My oldest daughter enters college in a few weeks and I am very excited for her, proud too. It’s hard to believe I matriculated to sweet little Wittenberg University in Springfield, Ohio – “America’s Quiet Surprise” (I shit you not) – 28 years ago. I had just turned 17 and in retrospect was too young, but that’s another story.
Springfield was selected as Newsweek’s “Typical American City” in 1981. An entire issue was devoted to an in-depth examination of the town. While Springfield doubtlessly exemplifies middle-America, middle-America isn’t all barbershop quartets and ice cream socials. It was more like Blue Velvet.
A very large cemetery sprawled over hills and dales right next to Wittenberg, and the fall of ’75, my freshman year, saw a series of puzzling incidents there: graves were desecrated, charred animal remains were found in various states of ritualistic dismemberment, and cryptic symbols were found throughout the hilly necropolis.
There were wild rumors: witchcraft, satanic worship, a Jean Dixon prediction of ritualistic murder near a small Midwestern school (it didn’t happen), frightened virgins, frightened libertines, networks of caves, trapdoors under school buildings. This all led to one ripsnorting Halloween as countless students snuck around with butterflies in their stomachs and chemicals in their bloodstreams endeavoring to espy diabolical perpetrators. This heady confluence produced nothing but an overwhelming flow of young adult hormones. The police were hard pressed to explain the Halloween cemetery fornication epidemic that year.
The very next day, All Saint’s Day, my girlfriend and I sought to tether ourselves to the real world with an across-town trip to a pizza haven for a becalming lunch. We achieved this aim without incident and headed back to school in my late grandmother’s Mercury. A few blocks from the pizza place, I noted a figure out of the corner of my left eye.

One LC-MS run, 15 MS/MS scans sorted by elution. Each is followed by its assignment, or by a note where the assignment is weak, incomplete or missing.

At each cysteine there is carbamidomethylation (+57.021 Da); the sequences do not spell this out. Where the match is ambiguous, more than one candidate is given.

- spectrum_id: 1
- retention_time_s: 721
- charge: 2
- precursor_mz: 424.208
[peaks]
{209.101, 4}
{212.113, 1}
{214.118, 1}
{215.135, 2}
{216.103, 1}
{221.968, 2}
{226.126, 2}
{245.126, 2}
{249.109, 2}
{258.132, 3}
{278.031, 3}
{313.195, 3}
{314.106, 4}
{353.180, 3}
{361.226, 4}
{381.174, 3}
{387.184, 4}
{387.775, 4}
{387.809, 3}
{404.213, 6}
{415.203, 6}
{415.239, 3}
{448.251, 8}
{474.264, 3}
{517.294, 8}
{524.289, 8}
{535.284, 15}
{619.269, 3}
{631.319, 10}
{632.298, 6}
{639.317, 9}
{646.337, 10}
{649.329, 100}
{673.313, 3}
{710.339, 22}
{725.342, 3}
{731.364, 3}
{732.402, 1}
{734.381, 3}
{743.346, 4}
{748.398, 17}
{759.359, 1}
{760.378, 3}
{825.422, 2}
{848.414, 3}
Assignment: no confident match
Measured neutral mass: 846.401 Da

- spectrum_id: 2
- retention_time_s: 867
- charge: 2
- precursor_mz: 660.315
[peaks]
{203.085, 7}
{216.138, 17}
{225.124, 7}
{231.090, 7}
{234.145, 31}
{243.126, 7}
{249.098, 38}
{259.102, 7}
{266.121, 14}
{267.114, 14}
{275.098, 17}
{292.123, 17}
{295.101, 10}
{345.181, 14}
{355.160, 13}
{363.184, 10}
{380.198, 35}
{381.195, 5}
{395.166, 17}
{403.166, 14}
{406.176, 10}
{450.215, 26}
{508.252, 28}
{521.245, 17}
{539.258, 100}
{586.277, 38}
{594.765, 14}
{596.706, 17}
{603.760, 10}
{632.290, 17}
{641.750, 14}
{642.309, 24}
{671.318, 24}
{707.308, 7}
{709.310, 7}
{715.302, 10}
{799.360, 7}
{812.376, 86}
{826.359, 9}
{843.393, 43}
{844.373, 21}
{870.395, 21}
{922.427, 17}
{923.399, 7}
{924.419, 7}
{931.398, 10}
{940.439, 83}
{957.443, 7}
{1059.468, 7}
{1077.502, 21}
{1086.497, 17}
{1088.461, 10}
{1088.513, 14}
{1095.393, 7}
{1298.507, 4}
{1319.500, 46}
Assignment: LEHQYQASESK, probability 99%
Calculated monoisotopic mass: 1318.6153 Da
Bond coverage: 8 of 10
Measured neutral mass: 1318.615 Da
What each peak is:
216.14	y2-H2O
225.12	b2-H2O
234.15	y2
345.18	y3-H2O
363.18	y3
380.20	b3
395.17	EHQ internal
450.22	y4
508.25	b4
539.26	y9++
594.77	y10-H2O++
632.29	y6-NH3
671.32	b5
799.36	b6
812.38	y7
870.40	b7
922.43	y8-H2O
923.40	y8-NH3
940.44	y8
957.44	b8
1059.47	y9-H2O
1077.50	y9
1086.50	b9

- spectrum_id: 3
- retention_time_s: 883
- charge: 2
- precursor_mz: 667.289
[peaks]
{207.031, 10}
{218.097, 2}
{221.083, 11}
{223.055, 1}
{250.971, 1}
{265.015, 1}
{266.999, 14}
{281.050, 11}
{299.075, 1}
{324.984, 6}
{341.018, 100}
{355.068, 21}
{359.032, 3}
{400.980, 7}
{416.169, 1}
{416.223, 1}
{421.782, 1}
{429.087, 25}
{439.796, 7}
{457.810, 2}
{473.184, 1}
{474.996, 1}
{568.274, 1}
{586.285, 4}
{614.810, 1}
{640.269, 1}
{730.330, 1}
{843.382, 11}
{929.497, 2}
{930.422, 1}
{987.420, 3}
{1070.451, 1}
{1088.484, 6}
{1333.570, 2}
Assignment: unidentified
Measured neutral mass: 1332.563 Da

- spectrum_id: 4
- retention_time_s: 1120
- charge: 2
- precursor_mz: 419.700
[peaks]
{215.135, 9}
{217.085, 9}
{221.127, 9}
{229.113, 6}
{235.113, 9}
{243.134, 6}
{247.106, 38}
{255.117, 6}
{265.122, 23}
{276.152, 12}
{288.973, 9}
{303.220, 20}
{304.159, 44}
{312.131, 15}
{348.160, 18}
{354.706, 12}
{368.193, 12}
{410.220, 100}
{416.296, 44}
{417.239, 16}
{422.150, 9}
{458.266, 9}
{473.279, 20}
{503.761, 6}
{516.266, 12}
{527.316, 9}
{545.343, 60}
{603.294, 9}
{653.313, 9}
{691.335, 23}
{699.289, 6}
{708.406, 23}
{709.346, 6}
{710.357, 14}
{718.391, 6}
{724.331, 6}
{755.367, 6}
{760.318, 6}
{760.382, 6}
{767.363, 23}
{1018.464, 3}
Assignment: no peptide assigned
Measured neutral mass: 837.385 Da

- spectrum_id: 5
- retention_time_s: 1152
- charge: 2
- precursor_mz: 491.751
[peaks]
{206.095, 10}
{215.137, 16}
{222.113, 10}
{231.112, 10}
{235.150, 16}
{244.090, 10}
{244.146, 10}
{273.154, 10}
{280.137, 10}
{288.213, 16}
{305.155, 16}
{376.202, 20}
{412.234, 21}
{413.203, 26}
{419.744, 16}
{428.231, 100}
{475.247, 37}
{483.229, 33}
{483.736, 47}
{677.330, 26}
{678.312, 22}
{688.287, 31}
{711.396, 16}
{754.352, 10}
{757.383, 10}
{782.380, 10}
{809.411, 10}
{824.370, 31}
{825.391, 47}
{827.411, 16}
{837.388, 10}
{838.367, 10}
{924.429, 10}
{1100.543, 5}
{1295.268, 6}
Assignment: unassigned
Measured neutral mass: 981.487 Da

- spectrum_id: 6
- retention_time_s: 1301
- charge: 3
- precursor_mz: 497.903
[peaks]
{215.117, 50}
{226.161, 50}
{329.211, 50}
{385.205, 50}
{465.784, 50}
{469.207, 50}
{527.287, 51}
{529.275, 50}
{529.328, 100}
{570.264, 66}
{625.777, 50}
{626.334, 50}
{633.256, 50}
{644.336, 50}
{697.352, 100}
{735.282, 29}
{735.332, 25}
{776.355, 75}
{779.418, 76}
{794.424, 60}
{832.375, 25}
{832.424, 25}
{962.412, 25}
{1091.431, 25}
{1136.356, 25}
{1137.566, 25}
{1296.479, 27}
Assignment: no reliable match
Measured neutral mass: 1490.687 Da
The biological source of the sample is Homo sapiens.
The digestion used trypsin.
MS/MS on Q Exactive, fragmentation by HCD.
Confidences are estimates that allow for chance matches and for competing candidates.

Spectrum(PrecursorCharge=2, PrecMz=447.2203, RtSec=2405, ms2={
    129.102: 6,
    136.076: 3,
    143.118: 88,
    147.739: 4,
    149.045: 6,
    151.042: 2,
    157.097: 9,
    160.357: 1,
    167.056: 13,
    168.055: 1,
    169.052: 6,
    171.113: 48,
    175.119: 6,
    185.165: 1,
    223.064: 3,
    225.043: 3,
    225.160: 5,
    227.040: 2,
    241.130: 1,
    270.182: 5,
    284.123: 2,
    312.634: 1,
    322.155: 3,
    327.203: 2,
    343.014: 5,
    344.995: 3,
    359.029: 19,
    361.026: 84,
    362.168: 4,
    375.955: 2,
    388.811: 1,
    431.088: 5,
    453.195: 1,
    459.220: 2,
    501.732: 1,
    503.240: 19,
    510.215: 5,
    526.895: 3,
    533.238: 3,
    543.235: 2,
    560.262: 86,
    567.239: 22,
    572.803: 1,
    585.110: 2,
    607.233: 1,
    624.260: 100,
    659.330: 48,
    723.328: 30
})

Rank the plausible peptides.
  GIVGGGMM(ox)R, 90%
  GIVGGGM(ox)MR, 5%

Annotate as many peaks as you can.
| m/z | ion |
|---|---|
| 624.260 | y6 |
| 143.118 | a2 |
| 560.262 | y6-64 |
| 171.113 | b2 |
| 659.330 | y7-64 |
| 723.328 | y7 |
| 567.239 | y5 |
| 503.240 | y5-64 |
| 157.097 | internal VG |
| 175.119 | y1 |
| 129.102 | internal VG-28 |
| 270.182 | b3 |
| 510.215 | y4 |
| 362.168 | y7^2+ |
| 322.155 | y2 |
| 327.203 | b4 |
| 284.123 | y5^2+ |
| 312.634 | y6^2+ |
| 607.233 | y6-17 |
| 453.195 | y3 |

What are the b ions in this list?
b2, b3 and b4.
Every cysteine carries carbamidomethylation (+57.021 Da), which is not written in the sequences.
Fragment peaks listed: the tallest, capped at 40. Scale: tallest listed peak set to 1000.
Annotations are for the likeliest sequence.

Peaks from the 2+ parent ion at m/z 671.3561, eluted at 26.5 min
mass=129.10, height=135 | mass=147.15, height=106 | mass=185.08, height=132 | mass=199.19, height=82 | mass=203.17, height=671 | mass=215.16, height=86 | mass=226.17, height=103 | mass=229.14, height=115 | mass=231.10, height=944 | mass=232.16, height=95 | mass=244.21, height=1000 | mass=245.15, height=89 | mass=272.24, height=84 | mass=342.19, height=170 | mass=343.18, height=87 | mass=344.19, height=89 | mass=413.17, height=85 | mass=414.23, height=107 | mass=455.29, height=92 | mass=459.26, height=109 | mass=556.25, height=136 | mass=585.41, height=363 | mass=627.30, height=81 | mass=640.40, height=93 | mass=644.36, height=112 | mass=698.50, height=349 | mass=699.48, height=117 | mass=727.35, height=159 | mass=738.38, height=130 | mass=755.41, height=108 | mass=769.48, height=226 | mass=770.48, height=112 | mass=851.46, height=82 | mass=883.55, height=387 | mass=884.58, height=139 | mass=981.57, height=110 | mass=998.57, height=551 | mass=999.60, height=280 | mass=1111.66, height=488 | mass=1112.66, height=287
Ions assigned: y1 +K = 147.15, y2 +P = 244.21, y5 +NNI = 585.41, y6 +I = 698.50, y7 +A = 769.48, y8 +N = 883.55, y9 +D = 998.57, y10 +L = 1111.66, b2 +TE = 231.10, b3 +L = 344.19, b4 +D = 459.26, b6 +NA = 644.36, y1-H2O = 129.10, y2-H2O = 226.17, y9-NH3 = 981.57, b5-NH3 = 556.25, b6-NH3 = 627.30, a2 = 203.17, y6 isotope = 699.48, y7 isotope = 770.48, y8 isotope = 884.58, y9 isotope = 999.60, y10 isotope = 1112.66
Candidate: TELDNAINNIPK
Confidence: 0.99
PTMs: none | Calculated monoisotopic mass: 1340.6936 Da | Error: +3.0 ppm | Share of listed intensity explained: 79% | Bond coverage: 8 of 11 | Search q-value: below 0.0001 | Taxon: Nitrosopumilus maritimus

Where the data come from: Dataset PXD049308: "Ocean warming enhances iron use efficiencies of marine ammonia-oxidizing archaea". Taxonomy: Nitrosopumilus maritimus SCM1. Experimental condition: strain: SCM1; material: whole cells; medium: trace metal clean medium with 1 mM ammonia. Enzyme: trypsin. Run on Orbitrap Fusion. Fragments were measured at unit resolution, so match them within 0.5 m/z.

I glanced toward the figure: she was a boxy, middle-aged woman of featureless commonality. I looked back at the road as we traveled between traffic lights at a leisurely 25 mph. An inexplicable aprehension drew my gaze back to the woman.
As I looked on her face transformed into a hideous rictus – her enormous eyes bore through the protective barriers of speed, steel and glass into the back of my skull, her gaze riveting and malevolent. I knew I had to look at the road, guide the car, get past the glaring evil. I could not.
My girlfriend screamed, “Look out, what are you doing?” The eyes, which seemed to lead the body, found their way onto the road and headed directly for us – they wanted death, their own or ours.
The scream revived me enough to stomp the brakes. We lurched forward and around to the left. The woman – a self-destructive grinning zombie – careened off of the central grill of the car and off to the right as we skidded past.
I shouted wordlessly, my girlfriend screamed again, “Her eyes, her eyes…” I peered in a panic in the rearview mirror where the eyes once again met mine and widened into circles of contempt. Her lips pulled completely back revealing huge, cruel teeth as she shook with sickening silent laughter and waved us on.
There were no other pedestrians and no other cars in sight. I righted the car and looked back again. The woman was gone.
We drove back to school in stunned silence, never more sober or disoriented.
I sure hope my daughter doesn’t run into anything like that.